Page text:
The ‘billionaire bloc’ coming after our healthcare

This week, the “billionaire bloc” on the LAUSD School Board expressed hostility several times toward UTLA’s bargaining proposals and dismissed our bold platform to save public education in LA as “magical thinking.” 

Propelled by the California Charter Schools Association and armed with a 174% increase to their salaries, the four members — Monica Garcia, Ref Rodriguez, Kelly Gonez, and Nick Melvoin — continue to politicize their positions, attack educators, and remove transparency from the public.


Highlights from this week

  • Nick Melvoin staff member Allison Holdorff Polhill (his second CCSA operative on staff) also sits on the board of Speak Up Parents!, another “grassroots” billionaire-backed blog, similar to the LA School Report and The 74. 
  • Speak Up! was the home this week to exclusive interviews with Melvoin and Garcia, where they blast educators for our right to organize for collective action, calling UTLA a “special interest,” decrying our healthcare package, and claiming that the number one issue for parents is teachers’ pensions.
  • In addition to using slogans rather than putting forward substantial policy ideas, the “Kids First” mouthpieces, with a typical 4-3 vote, removed transparency by not just removing the labor partners section of the school board agenda, but on Tuesday, suspending the Budget, Facilities, and Audit Committee and Curriculum, Instruction, and Assessment Committee for one year.
  • Just moments after our early morning picket Wednesday, LAUSD sent a press release, titled “L.A. Unified Calls on California to Fully Fund Education” — a headline we demand to be backed up with real action.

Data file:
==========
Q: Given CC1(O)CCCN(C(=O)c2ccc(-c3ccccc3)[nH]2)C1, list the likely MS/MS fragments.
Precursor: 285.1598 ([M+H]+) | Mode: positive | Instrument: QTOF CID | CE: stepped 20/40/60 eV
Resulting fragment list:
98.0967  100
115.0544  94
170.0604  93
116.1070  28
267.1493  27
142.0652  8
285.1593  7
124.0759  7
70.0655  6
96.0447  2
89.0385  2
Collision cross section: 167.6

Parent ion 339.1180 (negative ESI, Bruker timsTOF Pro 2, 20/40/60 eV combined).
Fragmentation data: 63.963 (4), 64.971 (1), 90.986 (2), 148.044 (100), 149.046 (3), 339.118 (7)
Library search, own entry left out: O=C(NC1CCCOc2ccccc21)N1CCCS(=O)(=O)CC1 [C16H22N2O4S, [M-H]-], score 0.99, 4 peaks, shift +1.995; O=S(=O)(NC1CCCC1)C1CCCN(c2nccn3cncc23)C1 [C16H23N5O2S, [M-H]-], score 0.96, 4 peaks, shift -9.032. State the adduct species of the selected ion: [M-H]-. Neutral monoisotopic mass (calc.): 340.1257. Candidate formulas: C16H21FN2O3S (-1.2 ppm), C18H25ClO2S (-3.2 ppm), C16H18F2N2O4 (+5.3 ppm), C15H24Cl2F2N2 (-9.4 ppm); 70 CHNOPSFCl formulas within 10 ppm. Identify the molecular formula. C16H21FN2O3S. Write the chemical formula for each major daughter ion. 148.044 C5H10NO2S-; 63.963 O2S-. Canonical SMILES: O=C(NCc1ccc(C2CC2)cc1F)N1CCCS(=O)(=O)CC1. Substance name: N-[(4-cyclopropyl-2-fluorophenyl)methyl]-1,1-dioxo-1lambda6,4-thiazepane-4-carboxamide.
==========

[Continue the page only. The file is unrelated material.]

In an encouraging sign, Kelly Gonez said she is in favor of UTLA’s 20 by 20 campaign, to bring $20,000 per pupil by 2020. California is the richest state in the country yet is 46th in the nation in per-pupil funding. 

The LAUSD School Board can help in efforts to fund our schools by redirecting local district resources to pay for nurses, counselors, arts, music, and a fair contract with healthcare and competitive pay. There are several places where the district should be looking, including $1.6 billion in unrestricted reserves and their annual habit of greatly overprojecting spending.

Instead, Melvoin and Garcia continue to bargain our contract in the press, pointing to our healthcare and salary as the primary drivers of district financial problems, rather than directing their staff to do the right thing and negotiate with us respectfully at the table.

While the billionaire bloc laments a funding shortfall that can be attributed in large part to unregulated charter school growth (which siphoned more than $590 million in vital funds from our neighborhood public schools last year), the members collectively received more than $15 million from CCSA in recent elections.

We know that 2018 is the time to highlight the crisis, yet the billionaire bloc is the least likely to stand with us, because they have a clear incentive to undermine our schools and our union. 

Aligned with our students, parents, and community, UTLA is fighting for the Schools LA Students Deserve, and we are in a position to do this better than anyone. 

UTLA’s goal has always been to get a fair contract first, prioritizing our healthcare and competitive pay, along with our Common Good demands and necessary support for our students. 

That means these same four school board members who criticize UTLA and dismiss teachers as “special interest” must look to themselves and their wealthy funders who got them elected. 

If they, as Gonez suggested, want to join us in the fight for 20 by 20, then their first move should be to ask their billionaire patrons to fund a “tax the rich” campaign to bring much-needed funds to our classroom to help lower class size and pay for a fair contract for educators.

These school board members must also deny a cuts-only contract to stem the tide of our teacher shortage, reinvest in our schools, and inspire the next generation of educators. 

Our schools have been facing decades of neglect and systemic underfunding. Now is not the time to think small. We must break old barriers. We must reimagine employee vs. employer relationships. We must reinvest in the civic institution of public education. 

For the school board to do anything less would be failing in their jobs as the elected leaders of LAUSD.